The Unmanned Aerial Systems (UAS) industry recently reached two major industry milestones for UAS Traffic Management (UTM) in the US as well as in Europe.
In the US the Federal Aviation Administration (FAA) released Concept of Operations (CONOPS) v2.0 for UTM. FAA UTM ConOps V2.0 continues to focus on low altitude UTM operations below 400 feet above ground level (AGL), however, it also addresses increasingly complex operations within and across both uncontrolled (Class G) and controlled (Classes B, C, D, E) airspace.
FAA CONOPS v2.0 details more complex operations in denser airspace including beyond visual line of sight (BVLOS) operations in controlled airspace. It provides detail on UAS Volume Reservations previously known as Dynamic Restrictions, Data Access and Archiving, Performance Authorizations, UAS Service Supplier (USS) Service Categories, ATM/UTM Contingency Notifications, and Security aspects. A system architecture for remote identification of UAS Operators is also included.
We are thankful for the opportunity for industry players such as ANRA to collaborate with FAA government offices including Office of NextGen, the Air Traffic Organization (ATO), Aviation Safety (AVS), and NASA.
It is great to see the advancement of UTM through use cases, rulemaking, as well as Technical Capability Levels (TCL) and UTM Pilot Program (UPP) demonstrations. We look forward to the evolution of regulation in this space to continue the implementation of UTM into the National Airspace System (NAS).
The European Union Aviation Safety Agency (EASA) released Opinion 01/2020, a High Level regulatory framework for the U-space on March 13th, 2020. U-space is the European program of services and procedures designed to support safe, secure and efficient access to airspace for large numbers of drones.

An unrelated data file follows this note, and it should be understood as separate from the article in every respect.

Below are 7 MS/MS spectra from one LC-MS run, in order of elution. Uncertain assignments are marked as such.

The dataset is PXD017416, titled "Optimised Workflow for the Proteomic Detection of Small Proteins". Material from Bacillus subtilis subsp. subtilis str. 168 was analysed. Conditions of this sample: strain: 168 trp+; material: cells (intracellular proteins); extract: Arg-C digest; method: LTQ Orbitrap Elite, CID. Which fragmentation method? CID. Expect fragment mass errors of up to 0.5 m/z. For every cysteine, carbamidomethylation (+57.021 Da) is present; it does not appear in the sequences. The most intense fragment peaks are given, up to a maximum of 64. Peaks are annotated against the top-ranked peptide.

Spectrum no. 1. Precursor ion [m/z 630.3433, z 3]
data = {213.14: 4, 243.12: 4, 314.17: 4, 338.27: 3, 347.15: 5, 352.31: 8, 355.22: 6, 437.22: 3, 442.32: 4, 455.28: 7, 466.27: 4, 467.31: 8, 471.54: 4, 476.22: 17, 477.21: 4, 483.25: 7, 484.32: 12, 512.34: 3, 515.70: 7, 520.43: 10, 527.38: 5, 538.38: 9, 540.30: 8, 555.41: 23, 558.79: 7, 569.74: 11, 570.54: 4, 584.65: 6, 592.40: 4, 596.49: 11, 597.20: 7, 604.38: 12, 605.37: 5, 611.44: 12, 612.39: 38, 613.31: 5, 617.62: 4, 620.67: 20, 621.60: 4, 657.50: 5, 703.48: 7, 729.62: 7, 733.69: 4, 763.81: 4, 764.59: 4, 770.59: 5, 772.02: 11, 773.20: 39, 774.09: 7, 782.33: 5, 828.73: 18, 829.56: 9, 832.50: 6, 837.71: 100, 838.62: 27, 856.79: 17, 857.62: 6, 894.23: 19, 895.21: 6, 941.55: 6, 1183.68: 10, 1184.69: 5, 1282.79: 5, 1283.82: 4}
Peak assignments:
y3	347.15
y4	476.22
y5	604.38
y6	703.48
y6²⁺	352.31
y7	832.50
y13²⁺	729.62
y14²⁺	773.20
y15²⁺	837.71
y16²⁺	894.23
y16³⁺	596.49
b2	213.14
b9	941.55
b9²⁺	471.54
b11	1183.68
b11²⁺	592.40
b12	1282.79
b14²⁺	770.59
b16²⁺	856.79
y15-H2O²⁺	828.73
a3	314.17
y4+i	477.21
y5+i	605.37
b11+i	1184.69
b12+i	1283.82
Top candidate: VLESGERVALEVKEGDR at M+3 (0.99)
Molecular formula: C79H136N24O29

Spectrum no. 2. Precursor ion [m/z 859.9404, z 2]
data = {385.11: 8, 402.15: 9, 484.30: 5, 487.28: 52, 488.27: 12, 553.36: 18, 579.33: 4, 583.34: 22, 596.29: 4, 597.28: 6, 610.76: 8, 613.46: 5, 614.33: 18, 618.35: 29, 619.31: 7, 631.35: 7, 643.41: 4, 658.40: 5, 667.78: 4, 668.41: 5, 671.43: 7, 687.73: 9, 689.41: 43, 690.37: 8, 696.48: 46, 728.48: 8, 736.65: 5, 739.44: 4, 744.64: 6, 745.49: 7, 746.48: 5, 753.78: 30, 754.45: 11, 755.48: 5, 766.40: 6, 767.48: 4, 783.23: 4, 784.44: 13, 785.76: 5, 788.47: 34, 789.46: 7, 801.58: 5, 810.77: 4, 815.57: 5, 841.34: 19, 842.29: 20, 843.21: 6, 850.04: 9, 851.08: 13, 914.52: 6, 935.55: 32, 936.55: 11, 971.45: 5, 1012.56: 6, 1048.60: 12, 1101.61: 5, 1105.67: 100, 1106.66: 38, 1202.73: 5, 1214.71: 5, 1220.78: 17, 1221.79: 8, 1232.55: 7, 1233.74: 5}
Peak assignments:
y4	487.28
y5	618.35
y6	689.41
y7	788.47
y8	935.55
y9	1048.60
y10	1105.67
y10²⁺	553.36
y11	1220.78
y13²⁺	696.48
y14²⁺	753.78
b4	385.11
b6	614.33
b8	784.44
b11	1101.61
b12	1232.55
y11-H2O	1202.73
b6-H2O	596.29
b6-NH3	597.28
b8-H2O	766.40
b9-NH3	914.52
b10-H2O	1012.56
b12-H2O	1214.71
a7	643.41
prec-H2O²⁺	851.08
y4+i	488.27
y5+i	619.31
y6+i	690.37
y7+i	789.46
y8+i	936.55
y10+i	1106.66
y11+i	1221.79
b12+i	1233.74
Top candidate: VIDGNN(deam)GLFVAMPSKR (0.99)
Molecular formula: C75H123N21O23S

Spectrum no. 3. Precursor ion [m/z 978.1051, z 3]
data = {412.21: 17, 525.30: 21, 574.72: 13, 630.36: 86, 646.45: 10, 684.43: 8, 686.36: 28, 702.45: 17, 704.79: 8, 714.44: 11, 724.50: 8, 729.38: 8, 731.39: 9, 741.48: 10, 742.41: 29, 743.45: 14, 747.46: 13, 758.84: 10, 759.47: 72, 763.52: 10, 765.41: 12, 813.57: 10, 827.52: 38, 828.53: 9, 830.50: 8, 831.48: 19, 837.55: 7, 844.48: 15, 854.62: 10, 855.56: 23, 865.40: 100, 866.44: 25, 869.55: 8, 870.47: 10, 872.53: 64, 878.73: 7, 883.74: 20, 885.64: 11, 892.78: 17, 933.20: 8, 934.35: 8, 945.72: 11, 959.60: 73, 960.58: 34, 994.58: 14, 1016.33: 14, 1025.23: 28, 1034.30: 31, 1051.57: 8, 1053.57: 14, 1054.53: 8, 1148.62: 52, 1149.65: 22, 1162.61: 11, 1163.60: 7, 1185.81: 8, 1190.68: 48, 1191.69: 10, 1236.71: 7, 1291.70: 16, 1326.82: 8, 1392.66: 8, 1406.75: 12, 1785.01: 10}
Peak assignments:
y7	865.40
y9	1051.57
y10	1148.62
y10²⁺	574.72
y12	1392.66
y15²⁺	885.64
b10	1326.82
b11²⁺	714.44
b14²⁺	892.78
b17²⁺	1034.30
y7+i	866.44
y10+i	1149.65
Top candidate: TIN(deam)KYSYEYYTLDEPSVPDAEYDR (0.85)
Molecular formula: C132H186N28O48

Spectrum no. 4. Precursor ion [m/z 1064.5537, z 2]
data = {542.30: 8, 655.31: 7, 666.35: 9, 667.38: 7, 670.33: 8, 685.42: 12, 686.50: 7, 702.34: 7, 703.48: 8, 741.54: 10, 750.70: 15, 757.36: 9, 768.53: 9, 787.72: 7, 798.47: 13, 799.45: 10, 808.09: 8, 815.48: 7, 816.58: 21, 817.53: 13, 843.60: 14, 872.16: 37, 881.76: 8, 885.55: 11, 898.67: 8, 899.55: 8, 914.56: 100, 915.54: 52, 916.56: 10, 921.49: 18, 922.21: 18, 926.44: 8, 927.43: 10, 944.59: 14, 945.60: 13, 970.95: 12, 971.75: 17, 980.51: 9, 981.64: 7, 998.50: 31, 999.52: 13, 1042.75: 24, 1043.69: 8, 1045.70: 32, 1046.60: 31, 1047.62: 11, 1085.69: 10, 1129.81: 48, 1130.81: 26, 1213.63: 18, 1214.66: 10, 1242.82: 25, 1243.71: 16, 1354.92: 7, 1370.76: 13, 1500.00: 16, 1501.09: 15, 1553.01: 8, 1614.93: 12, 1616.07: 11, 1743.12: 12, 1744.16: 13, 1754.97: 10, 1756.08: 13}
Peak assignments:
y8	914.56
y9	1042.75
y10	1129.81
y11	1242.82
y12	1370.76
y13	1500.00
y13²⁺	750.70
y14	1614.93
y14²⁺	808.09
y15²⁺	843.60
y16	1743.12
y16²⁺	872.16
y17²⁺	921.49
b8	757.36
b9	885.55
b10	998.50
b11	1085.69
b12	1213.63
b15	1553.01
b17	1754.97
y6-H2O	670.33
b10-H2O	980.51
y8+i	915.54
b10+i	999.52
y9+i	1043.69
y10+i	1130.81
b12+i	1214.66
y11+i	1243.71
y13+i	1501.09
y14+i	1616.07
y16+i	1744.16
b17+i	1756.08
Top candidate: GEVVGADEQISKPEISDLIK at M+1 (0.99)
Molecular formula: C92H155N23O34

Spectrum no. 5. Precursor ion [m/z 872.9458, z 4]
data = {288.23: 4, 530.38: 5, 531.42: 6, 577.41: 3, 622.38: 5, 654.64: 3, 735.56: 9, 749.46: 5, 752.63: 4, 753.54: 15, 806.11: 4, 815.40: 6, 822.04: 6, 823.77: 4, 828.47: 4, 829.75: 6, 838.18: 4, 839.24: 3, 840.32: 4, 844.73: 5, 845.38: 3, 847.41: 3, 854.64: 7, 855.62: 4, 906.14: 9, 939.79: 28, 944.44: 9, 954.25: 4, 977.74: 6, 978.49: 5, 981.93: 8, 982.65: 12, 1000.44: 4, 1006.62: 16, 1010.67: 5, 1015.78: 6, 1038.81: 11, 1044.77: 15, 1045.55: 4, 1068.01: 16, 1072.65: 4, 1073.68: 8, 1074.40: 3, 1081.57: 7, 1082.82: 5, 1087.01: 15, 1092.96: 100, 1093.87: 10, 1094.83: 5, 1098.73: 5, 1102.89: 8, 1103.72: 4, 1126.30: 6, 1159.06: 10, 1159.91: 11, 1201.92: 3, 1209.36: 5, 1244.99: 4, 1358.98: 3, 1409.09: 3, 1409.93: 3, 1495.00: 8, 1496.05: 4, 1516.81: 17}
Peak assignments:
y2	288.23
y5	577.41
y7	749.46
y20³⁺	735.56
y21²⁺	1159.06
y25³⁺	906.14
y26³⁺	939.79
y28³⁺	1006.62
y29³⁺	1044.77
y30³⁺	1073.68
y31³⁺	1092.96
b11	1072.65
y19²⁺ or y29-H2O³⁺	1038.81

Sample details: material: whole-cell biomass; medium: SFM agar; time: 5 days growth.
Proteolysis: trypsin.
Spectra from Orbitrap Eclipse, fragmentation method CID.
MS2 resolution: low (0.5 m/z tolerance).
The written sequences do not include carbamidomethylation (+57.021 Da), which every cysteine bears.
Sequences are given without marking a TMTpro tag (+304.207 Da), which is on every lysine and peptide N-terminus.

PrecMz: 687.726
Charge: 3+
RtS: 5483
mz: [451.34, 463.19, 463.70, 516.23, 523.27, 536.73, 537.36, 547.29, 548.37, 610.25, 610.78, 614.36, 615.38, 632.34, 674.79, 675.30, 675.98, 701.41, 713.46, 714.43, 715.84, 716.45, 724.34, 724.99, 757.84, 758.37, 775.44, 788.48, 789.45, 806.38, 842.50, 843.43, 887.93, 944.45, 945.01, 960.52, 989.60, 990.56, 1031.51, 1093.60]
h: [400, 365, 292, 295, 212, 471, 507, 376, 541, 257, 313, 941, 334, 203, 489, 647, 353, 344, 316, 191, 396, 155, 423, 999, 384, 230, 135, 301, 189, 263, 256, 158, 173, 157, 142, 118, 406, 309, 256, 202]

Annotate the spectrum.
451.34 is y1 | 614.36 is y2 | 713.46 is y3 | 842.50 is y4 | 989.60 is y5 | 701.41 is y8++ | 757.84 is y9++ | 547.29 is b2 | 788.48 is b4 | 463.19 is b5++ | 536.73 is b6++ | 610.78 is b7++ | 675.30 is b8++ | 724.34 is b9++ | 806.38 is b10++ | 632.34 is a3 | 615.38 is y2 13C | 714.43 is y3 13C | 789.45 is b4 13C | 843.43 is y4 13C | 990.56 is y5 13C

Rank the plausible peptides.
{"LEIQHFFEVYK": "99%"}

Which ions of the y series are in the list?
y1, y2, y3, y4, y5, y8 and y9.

The objective of the Opinion is to create the necessary conditions for manned and unmanned aircraft to operate safely in the U-space airspace, mitigating air and ground risks. The Opinion proposes an effective and enforceable regulatory framework to enable technical, operational, and business developments while providing fair access to airspace.
The Opinion proposes four mandatory U-space services: network identification, geo-awareness, traffic information and UAS flight authorization.
The General Requirements for Aircraft Operators and U-space service providers section of the Opinion also details requirements around Geo-Awareness, Flight Authorization, Traffic Information, Tracking, Weather Information, Conformance Monitoring Services, Certification, Exchange of Safety Information and Measures, Pricing of Common Information Service (CIS),
This is a first regulatory step in Europe to permit implementation of the U-space to allow UAS and U-space technologies to evolve. The proposal places emphasis on market competitiveness, as UAS operators will be able to receive the same services and have the same interfaces with U-Space Service Providers (USSPs) to operate in all U-space airspaces across the European Union.
Global regulation is vital to the advancement of the UAS industry. Given that UAS airspace management is a nascent industry, we have a unique opportunity to prevent regulatory fragmentation and work towards harmonized, interoperable operations. ANRA’s US and UK offices are excited about the evolution of the global UAS ecosystem. In two short weeks, we have taken two major steps in the right direction, on both sides of “The Pond.”.